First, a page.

If anyone is looking for further proof of Safe Ireland’s ambition and associated self-regard, it need only look at the Summits it organised in 2016 and in 2018, at the time when Sharon O’Halloran was CEO.
“The inaugural Safe Ireland Summit 2016 was the beginning of an uprising, gathering together the minds and passion of leading status quo disruptors” boasts the headline on the web page. There follows a list of photos of the principal speakers, 48 in all, many from abroad, together with audio clips of some contributions.
Some of the Irish speakers were no surprise such as Frances Fitzgerald TD, Colm O’Gorman, Pantibliss but others were: Claire Byrne and Ryan Tubridy of RTE and Emily Logan then Chief Commissioner of IHREC. While Logan’s appearance is a bit problematic, one speaker that can surely be questioned was Joan Mullan, National Manager for Domestic, Sexual and Gender Based Violence Services with Tusla. This was a blatant abuse of position and made plain to all where her sympathies lie. Neither the speech of Logan or Mullan was available on the website.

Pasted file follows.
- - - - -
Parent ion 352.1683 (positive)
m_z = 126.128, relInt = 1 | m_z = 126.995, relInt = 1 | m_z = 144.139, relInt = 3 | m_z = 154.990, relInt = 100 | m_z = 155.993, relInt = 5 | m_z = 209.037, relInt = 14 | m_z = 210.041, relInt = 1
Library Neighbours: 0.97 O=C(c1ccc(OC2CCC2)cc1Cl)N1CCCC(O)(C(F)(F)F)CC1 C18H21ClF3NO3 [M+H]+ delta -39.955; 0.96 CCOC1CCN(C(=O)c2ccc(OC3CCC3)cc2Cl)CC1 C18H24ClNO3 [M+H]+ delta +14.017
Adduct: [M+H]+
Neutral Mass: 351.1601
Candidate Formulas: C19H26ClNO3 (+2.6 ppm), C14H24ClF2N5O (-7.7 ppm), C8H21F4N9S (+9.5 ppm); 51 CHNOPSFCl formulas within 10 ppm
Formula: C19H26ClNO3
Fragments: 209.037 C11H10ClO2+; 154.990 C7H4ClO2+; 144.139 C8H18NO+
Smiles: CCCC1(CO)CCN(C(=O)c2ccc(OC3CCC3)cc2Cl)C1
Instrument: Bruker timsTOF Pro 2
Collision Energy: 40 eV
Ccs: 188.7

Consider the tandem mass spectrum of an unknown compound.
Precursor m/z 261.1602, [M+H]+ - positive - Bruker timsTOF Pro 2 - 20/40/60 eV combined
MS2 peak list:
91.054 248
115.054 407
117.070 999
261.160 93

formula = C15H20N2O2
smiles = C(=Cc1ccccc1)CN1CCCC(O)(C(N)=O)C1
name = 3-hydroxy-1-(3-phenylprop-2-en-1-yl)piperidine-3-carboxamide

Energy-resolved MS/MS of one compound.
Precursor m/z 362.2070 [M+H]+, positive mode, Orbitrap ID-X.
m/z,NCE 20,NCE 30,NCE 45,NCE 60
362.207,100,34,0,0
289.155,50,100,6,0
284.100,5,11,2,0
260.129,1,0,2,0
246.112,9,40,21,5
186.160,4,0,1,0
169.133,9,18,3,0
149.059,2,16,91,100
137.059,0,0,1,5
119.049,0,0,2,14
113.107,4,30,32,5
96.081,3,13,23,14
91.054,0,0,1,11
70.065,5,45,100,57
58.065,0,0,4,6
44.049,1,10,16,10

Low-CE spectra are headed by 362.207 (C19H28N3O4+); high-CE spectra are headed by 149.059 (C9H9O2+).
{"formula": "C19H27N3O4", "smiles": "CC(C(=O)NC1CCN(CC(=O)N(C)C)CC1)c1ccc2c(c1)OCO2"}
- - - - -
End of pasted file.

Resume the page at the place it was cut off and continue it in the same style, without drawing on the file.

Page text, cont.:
“The Safe World Summit was the biggest and most important event on gender equality and gender based violence to take place in Europe in 2018. Over two days in October 2018 35 global leaders joined over 500 activists at the Mansion House”.
K Zappone along with Ivana Bacik was a speaker. A notable absence from the list both in 2016 and 2018 was a speaker from Women’s Aid. The same was true for the NWC. This points up the rivalry we spoke of earlier.
The exclusive nature of the summit was reflected in the cost of tickets: Full ticket €395; Early Bird Ticket €295. The concession for Student/Senior/Low wage? A bargain at a mere €250.
To make doubly sure it made money on this summit for the wealthy, Safe Ireland got funding from Pobal, Cosc, FB, Twitter, NUIG Global Women’s Studies, Tusla, UL School of Law, Dublin City Council, Dept of Community and Local Government and the State Scheme to Support National Organisations 2016-2019.
So the Irish taxpayer paid up yet again for this extravaganza, displaying once more the craven nature of this state and its agencies.
As stated before we still do not know the full list of state organisations that contribute to the coffers of Safe Ireland and Women’s Aid but the amount paid out is far bigger than the Tusla contribution. We got a better idea of this payout from a Cosc document of 2014.